Friday, June 10, 2011

Tomorrow evening the Main Street Electrical Parade Premieres


06.17.09 - Tomorrow evening at 9 p.m., the most ambitious outdoor spectacular since last year's "America On Parade" will premiere in the Magic Kingdom: Our Main Street Electrical Parade!

The Main Street Electrical Parade will be made up of nearly 100 performers and 30 fanciful float units using new techniques of "piping" light through fiber optics and outlining figures with micro-neon "threads" of light to create entirely new visual effects, all interspersed with row after row of twinkling lights.
With the cool evening air shrouding Main Street, the scene will be set for a pageant of enormous proportions, which will combine the latest in Disney "imagineering" to excite your eyes with sights of light in motion, and your ears with an incredible soundtrack.

As Main Street's lights dim, you will be confronted with Mickey Mouse atop the world's largest electrified drum, an eye-blinking hippopotamus, and 33 of our characters outlined in micro-neon light-swirls! The sparkling cavalcade of twinkling lights... over 500,000 strong... along with animation and musical entertainment will take place twice each night in the Magic Kingdom this summer at 9 pm and 11:30 pm.

The Main Street Electrical Parade will be made up of nearly 100 performers and 30 fanciful float units using new techniques of "piping" light through fiber optics and outlining figures with micro-neon "threads" of light to create entirely new visual effects, all interspersed with row after row of twinkling lights.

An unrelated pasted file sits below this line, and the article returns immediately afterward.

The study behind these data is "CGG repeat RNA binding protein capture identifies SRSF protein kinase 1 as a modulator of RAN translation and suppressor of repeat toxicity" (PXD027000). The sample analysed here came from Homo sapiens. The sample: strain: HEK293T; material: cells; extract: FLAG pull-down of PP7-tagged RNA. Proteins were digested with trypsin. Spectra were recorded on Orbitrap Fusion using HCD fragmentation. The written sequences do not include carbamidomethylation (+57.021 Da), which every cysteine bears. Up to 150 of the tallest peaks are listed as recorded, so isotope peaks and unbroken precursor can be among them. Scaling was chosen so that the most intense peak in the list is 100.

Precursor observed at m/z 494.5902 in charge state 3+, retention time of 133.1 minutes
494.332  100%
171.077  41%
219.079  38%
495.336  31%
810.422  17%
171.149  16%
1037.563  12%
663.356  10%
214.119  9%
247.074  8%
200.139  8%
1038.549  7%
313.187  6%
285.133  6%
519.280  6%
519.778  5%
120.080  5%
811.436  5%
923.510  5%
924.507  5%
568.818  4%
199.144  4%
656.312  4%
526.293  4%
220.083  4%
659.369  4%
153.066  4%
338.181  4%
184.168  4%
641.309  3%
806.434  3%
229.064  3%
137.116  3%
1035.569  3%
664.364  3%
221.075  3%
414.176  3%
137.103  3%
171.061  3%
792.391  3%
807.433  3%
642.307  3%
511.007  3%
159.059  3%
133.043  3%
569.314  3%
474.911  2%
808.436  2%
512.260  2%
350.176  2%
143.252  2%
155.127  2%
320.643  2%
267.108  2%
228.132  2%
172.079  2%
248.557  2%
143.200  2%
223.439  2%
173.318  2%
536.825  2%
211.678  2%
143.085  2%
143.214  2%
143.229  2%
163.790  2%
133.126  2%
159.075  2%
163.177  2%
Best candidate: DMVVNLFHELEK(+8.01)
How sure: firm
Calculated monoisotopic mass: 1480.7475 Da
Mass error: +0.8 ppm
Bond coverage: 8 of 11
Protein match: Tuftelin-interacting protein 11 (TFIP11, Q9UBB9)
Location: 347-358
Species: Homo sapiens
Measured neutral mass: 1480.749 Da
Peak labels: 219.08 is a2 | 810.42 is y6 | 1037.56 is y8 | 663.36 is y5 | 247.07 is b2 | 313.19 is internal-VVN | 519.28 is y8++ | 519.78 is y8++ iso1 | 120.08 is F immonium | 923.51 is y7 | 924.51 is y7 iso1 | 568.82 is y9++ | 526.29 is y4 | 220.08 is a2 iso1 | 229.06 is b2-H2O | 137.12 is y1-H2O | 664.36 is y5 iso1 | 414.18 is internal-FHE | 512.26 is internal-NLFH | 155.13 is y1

Winding down Main Street and through the Magic Kingdom in ten divisions, the parade features Alice in Wonderland riding atop one of three giant 15-foot high mushrooms. Huge snails and colorful ladybugs twist and turn along the parade route.

Cinderella rides in her magical pumpkin coach, while her fairy godmother changes the coach's color with a wave of her wand. In a spectacular underwater scene, called the Briny Deep, fiber optics are used to create an underwater set where fish, coral and colorful sea creatures perform a marine ballet followed by Monstro the Whale, spouting a sparkling shower of lights!

The spectacular finale has 33 Disney characters traced in sparkling lights and reflected in a myriad of rotating mirrors, a fitting end to the 30-minute parade.

Other parade units include the Blue Fairy from Pinocchio, whose gown stretches 15-feet to the street below; King Lion's Circus Parade with an elephant rotating merrily in a shower bath; all Seven Dwarfs in fully lighted mining regalia; and "It's A Small World" with child-like figures from many lands.

An electronic Moog Synthesizer produces a unique and lively musical score filled with original and familiar Disney tunes to "theme" each division in the parade. The exciting and unusual Moog music, similar to our popular "Electric Water Pageant" soundtrack, will actually be transmitted from atop Cinderella Castle to individual floats, where the radio signals will be amplified and broadcast from onboard sound systems. The basic musical theme is interwoven with counter-themes to produce a special song for each of the patade's divisions. Because all of the music is broadcast from a single transmitter, all of the tunes are heard in time with one another, and in tune with all the others!